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Ltryptophan's avatar

The physical and quantum physical study of matter reveals much about our observable world, what does the observable world's structure reveal about worlds and dimensions that lay beyond our telescopes?

Asked by Ltryptophan (10191points) August 21st, 2011

Let’s start with the Men In Black outro. Aliens playing marbles with our universe. Grand.

So, clearly we can see the inside of our own marbles. They are little silicon based spheres. When we take deeper and deeper looks into them I think it is safe to say that we are not seeing tiny little cosmoses. (maybe I am wrong, and by all means correct me) Maybe micro aliens live on tiny beams of energy…and their worlds are not something we
Regardless, the question at hand is if we can see the effect of these tiny worlds on our own world, can we look around our world ourselves and see if we can understand what we are compared to something much larger? For instance, seen from space waves don’t look like waves. They look like they are just sort of sitting there. Now, we know they are 20 feet high and all tumultuous power, and that beneath them is the deep!

But surely this sort of thing’s tinyness compared to the expanse of space must tell us something in much the same way that our observing an electron in person might tell us much. Are we constantly observing the microcosmic forces of a much larger universe?

Maybe I’m not quite making myself clear.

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11 Answers

digitalimpression's avatar

I think I see what you’re getting at. Let me see. By looking at the smaller pieces of our own perceivable world, can we or can we not intuit, decipher, or decode an element, ingredient, or an entire recipe which exists outside of our perceivable world.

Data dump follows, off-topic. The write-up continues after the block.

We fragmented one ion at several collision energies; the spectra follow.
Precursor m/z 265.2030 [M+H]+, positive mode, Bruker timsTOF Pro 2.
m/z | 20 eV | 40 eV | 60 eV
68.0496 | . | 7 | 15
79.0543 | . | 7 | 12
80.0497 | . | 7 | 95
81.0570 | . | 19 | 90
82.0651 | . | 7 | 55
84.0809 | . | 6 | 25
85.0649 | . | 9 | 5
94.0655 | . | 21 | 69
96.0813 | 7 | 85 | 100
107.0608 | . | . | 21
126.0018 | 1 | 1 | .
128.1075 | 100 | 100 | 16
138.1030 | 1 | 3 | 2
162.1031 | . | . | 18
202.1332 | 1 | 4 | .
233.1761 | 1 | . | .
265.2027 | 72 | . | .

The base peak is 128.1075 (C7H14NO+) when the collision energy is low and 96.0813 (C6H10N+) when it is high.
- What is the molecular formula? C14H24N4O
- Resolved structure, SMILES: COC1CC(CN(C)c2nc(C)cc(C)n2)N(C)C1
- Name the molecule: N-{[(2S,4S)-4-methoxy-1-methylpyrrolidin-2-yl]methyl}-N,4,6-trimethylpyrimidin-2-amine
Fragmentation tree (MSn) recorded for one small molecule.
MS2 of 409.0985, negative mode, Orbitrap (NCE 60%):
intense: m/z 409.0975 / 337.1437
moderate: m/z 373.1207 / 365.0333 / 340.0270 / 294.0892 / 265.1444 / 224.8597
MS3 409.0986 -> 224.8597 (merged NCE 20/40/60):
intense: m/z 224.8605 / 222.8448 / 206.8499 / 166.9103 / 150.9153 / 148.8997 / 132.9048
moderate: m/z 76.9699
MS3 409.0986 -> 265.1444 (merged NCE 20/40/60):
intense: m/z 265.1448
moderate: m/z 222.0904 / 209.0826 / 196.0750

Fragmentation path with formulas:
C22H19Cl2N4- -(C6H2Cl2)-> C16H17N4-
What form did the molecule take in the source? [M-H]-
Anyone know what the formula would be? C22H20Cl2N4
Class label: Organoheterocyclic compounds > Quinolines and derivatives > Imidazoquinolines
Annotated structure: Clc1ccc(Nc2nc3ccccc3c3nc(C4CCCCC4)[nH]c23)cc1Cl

Basically: If I examine the flour, can I tell that it is actually part of a pancake.

To a very small extent I think you can. There are patterns that emerge when you examine or research anything in great detail. By enlarging, snip snipping with some scissors and superimposing these patterns onto a hypothetical bigger picture, I think it is conceivable that we could draw some conclusions. However, without actually taking a bite out of the big piece of pie with some hard scientific data, it all becomes a bit moot.

trickface's avatar

I know exactly what you mean.

If we cannot see beyond the limit of our universe, who is to say we are not the marble in another beings hand? I’m not an expert of science and I don’t know how far we can see into our own objects; iotas, atoms, electrons etc but it’s a fantastical concept thinking just how far can we see into there, the electrons rotating around the atom thanks to gravity, much the same as the planets to their stars.

Ltryptophan's avatar

I am specifically wondering if our macro observations about the world presently around us that we observe with our own eyes might contain some clues as to a higher universal/superuniversal physical system, as if we were standing near an electron and were able to conclude it was a part of a larger world full of objects of which it was a very tiny component.

flutherother's avatar

I don’t think so. Our Universe could be sitting on the back of a giant tortoise for all we know.

rOs's avatar

GQ! I won’t be surprised if we hear more about this in the future.

I’ve also been thinking that all we see (and don’t see) is just a micro/macrocosm of something else, and everything seems to fit into some grand ‘pattern’ (then maybe there are multiple versions of that, occasionally overlapping).

As for my subjective viewpoint, I feel like I’m “tuned-in” when I’m doing the “right” thing. Maybe when we are “playing our part” in the grand patterns of the universe, we feel rewarded for it. – Einstein had his own opinion about this feeling. His words seem especially relevant today.